With the rise of Netflix, Redbox and ever-expanding streaming-video options, old-school brick-and-mortar video stores are likely to be extinct by the end of next year. Say what you will about the evils of a behemoth like Blockbuster, but this can't be a positive development. And I don't say that from a purely nostalgic point of view — though that's part of it.
By now I typically unveil my favorite movies from the first half of the year. Yet looking back on the first six months of 2010, only two films —Lee Unkrich's Toy Story 3 and Banksy's Exit Through the Gift Shop —have discerned themselves as unqualified contenders to make my year-end list.
The antithesis to the bloated, big-budget commercial fare that dominates the summer multiplex, the annual 48 Hour Film Project has done exactly what its creators envisioned when they founded it in 2001: empower filmmakers of every stripe and experience level to get off their asses and create something from nothing.
The worst summer movie season in memory gets a kick in the ass this week with the opening of a pair of small-scale, Sundance-approved art-house gems: the Duplass brothers' Cyrus, an unexpectedly touching, hilariously awkward comedy featuring John C. Reilly, Marisa Tomei and Jonah Hill in an odd love triangle of sorts, and Debra Granik's Winter's Bone, a tension-laced thriller that is likely to stand as young actress Jennifer Lawrence's breakout role.
Knight and Day, the action-comedy extravaganza starring Tom Cruise and Cameron Diaz, supposedly tanked at the box office last weekend, pulling in “only” about $20.5 million despite opening on a Wednesday (that's two extra days with which to build up its box-office tally, for those not keeping track of such things).
The James Mangold-directed movie was made for $107 million, we've continually been reminded, it has to do better than that in its opening weekend! Right?
Can we just have Pixar make every movie? The animation studio is at it again with Toy Story 3, yet another creative triumph that offers everything the rest of the summer's big-budget extravaganzas do not: multifaceted characters, adventurous filmmaking and an emotionally involving story that is surprisingly dark and intense.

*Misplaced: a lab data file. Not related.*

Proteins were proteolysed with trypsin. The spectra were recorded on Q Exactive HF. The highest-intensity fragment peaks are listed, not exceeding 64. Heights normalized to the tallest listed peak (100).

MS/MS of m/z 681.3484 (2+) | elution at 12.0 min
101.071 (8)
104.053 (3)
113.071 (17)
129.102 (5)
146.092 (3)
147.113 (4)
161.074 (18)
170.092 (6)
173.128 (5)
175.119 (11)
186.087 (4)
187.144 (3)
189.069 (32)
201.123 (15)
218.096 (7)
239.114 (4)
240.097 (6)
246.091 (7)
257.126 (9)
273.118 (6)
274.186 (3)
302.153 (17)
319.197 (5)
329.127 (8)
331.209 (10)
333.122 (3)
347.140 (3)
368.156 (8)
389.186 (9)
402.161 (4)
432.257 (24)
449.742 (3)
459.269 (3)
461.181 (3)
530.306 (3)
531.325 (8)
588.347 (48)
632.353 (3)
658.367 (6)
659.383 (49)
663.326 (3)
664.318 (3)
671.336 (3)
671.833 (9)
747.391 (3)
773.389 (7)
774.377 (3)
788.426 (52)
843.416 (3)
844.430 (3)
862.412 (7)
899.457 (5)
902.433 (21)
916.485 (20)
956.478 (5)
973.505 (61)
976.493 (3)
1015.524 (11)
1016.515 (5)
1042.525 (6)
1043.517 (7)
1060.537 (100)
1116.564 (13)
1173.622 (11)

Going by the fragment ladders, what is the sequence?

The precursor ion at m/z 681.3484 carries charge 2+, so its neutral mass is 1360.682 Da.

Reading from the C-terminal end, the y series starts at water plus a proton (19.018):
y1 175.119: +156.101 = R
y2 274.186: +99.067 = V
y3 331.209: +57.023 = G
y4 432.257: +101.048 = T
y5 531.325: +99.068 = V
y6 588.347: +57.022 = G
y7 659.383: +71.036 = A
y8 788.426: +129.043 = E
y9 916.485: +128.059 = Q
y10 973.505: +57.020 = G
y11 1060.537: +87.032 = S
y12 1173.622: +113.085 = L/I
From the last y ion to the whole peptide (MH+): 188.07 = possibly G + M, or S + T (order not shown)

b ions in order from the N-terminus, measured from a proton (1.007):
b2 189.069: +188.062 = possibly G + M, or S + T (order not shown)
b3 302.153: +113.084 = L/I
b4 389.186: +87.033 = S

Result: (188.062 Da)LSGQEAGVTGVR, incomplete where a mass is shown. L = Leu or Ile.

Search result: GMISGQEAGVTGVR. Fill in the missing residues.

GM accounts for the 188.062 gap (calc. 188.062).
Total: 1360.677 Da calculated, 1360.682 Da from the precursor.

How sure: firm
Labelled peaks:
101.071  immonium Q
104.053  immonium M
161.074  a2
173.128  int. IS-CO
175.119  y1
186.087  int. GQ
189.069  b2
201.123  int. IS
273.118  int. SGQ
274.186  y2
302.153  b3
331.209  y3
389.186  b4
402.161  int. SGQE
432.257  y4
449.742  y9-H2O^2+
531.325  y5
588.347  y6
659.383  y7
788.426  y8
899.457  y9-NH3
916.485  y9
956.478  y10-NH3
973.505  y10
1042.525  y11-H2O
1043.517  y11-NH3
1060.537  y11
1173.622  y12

Are we in the midst of the worst summer movie season on record? The bar's admittedly not very high, but it certainly looks like we're heading in that direction.
What's up with all the 1980s love currently spilling out of multiplexes?
Sure, Hollywood and marketers of all sorts have long mined nostalgia as a powerful enticement tool in the marketplace. But is 20 years enough time to generate sufficient yearning for a period whose mainstream culture is best represented by the rise of stupid action movies and/or creatively bankrupt sequels (see the career of Sylvester Stallone for examples of both), acutely disposable Pop music (see everything from Hair Metal to Milli Vanilli), ludicrous clothes (see Miami Vice) and the presence of a two-term president whose nefarious policies laid the groundwork for our current economic meltdown?
Just in time to rescue us from another week of safe, reheated Hollywood product (yes, I'm referring to you, Sex and the City 2), a locally produced film gets its local debut at 8 p.m. tonight at Cincinnati State's ATLC Auditorium (3520 Central Pwky., Clifton).
Meth, the latest short from Cincinnati filmmaker Michael Maney, centers its fast-paced 20-minute story on a meth addict (played by CCM-trained local actress Stephanie Brait) who, in an effort to score her habit of choice, crosses paths with a tweaked-out drug dealer (Dan Davidson), a pawn-shop operator (Nick Rose), a talking mannequin (voiced by Robert Pavlovich) and a guy who might be the victim of a conspiracy to exterminate wrongdoers via vigilante justice.
Peter Biskind — a former Premiere magazine editor and longtime journalist who wrote the fascinating, endlessly entertaining book about the 1970s American movie scene, Easy Riders, Raging Bulls — recently published a biography called Star: How Warren Beatty Seduced America.
I’ve yet to read the book, which, among other things, apparently tells us that Beatty might have slept with more than 12,775 woman — a number that doesn’t include “daytime quickies, drive-by blowjobs, casual gropings, stolen kisses and so on.”